After a while, it becomes apparent that there are no upgrades and that you’ll need to go back and use new techniques you’ve learned to solve what you previously thought wasn’t possible. There’s nothing more frustrating than being stuck on a puzzle you can’t solve and not being able to progress further because of it. So while it can be a little confusing and even frustrating at first, the ability to choose your own way through a simple map system is a great solution to getting stuck and fed up with playing a challenging puzzle game.


The developer’s perfect blend of sight and sound always sets an appropriate mood for the game’s atmosphere.

Although most of the game is fun, I did, however, find myself stuck on a few challenges as the puzzles began to increase in difficulty. After the easy stuff is out of the way, the game begins to throw in other factors such as blue, red, and purple lights that prevent swaps in certain areas and multiple triggers that require clones to be placed on in order to turn off the lights. Still, puzzles are rarely unfair or upsetting to the point of wanting to totally give up.

I would have preferred taking more time to solve each puzzle, but for the sake of getting this review done a little faster, I had to make that difficult decision to seek outside help a couple times when stuck. I suggest others don’t because the satisfaction of solving the puzzles on your own is what makes great puzzle games like The Swapper so rewarding and realizing how easy it was once you know how makes you want to facepalm yourself for not taking your time over the course of the game’s 5-7 hours of playtime.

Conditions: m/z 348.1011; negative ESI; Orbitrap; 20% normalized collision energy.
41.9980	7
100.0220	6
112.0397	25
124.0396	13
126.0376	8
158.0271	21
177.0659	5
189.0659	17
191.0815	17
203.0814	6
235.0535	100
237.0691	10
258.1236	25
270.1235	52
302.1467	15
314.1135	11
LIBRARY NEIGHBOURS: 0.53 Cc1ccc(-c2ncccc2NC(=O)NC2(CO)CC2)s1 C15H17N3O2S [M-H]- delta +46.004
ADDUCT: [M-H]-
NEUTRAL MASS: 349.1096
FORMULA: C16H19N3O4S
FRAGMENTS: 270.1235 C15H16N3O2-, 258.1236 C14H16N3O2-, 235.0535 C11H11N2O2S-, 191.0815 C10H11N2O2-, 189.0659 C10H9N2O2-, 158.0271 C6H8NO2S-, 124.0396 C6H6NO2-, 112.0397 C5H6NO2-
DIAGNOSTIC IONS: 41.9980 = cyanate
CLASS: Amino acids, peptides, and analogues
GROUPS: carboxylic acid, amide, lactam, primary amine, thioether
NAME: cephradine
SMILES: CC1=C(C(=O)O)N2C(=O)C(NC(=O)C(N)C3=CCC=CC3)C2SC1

Aside from the story and puzzles, what really brings The Swapper together is its brilliant use of atmospheric sounds, majestic music, and unique visuals. Facepalm’s use of clay models that were scanned in 3D and imported into the game creates an artistic and realistic 2D look and feel that’s both foreign and familiar at the same time. Scary and unsettling when it wants to put the player in a state of uneasiness. Majestic and mesmerizing when it wants you to be in awe. The developer’s perfect blend of sight and sound always sets an appropriate mood for the game’s atmosphere.

The Verdict

Facepalm’s puzzle platformer is beautiful and brilliant in every way. A must-play for fans of the puzzle genre and even for those who aren’t and just love to explore. Clearly inspired by other amazing games like Portal and Limbo, The Swapper never feels like a clone of either of the two. The Swapper is easily able to stand alone as its own unforgettable and unique experience that will surely one day also be copied by other great games attempting to recapture its magic and explore new ideas. ” The Swapper gets 4.5 out of 5 stars (Amazing).

The Pros

  • Brilliant gameplay mechanics

  • Challenging puzzles

  • Perfect blend of sight and sound

  • Thought-provoking story

  • Unique visual design


The Cons

  • Story gets a little confusing towards the end

  • Unclear at times if new abilities are needed for some puzzles

Our Rating4.5


by / Staff

User Rating 4.5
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based on 2 votes cast

Our Rating4.5


by / Staff

User Rating4.5
Please wait...


based on 2 votes cast